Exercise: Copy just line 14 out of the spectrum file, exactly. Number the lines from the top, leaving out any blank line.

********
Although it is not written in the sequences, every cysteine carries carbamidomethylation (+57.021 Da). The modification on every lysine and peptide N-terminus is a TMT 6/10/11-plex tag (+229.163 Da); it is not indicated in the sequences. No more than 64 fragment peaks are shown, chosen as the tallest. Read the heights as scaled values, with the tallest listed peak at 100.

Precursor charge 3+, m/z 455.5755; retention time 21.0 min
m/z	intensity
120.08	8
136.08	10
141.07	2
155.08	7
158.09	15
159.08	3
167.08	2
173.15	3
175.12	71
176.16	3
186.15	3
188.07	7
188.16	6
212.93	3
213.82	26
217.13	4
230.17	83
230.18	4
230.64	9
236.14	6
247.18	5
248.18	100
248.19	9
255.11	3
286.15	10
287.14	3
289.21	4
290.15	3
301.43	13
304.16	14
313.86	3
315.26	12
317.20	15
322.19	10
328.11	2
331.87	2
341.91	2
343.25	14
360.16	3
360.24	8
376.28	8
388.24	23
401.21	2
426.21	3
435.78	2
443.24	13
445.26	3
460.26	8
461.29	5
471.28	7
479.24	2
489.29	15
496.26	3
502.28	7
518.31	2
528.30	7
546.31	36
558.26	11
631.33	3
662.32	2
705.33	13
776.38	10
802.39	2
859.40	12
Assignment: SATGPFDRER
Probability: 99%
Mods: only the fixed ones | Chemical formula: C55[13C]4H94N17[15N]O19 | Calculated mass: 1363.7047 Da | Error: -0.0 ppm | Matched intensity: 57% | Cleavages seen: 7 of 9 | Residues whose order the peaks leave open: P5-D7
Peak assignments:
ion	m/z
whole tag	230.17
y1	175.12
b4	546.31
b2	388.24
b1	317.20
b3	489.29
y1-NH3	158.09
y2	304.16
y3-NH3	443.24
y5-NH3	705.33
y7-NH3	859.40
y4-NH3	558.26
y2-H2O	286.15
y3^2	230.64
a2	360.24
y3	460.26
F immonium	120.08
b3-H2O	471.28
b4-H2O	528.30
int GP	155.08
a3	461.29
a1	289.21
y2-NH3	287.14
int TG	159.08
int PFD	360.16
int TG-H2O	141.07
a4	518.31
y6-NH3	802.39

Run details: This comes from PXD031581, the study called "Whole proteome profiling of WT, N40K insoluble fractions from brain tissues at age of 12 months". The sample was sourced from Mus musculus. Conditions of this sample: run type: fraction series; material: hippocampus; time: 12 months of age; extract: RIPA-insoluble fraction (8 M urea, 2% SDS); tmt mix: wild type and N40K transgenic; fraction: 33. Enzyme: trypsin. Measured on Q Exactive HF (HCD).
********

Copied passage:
186.15	3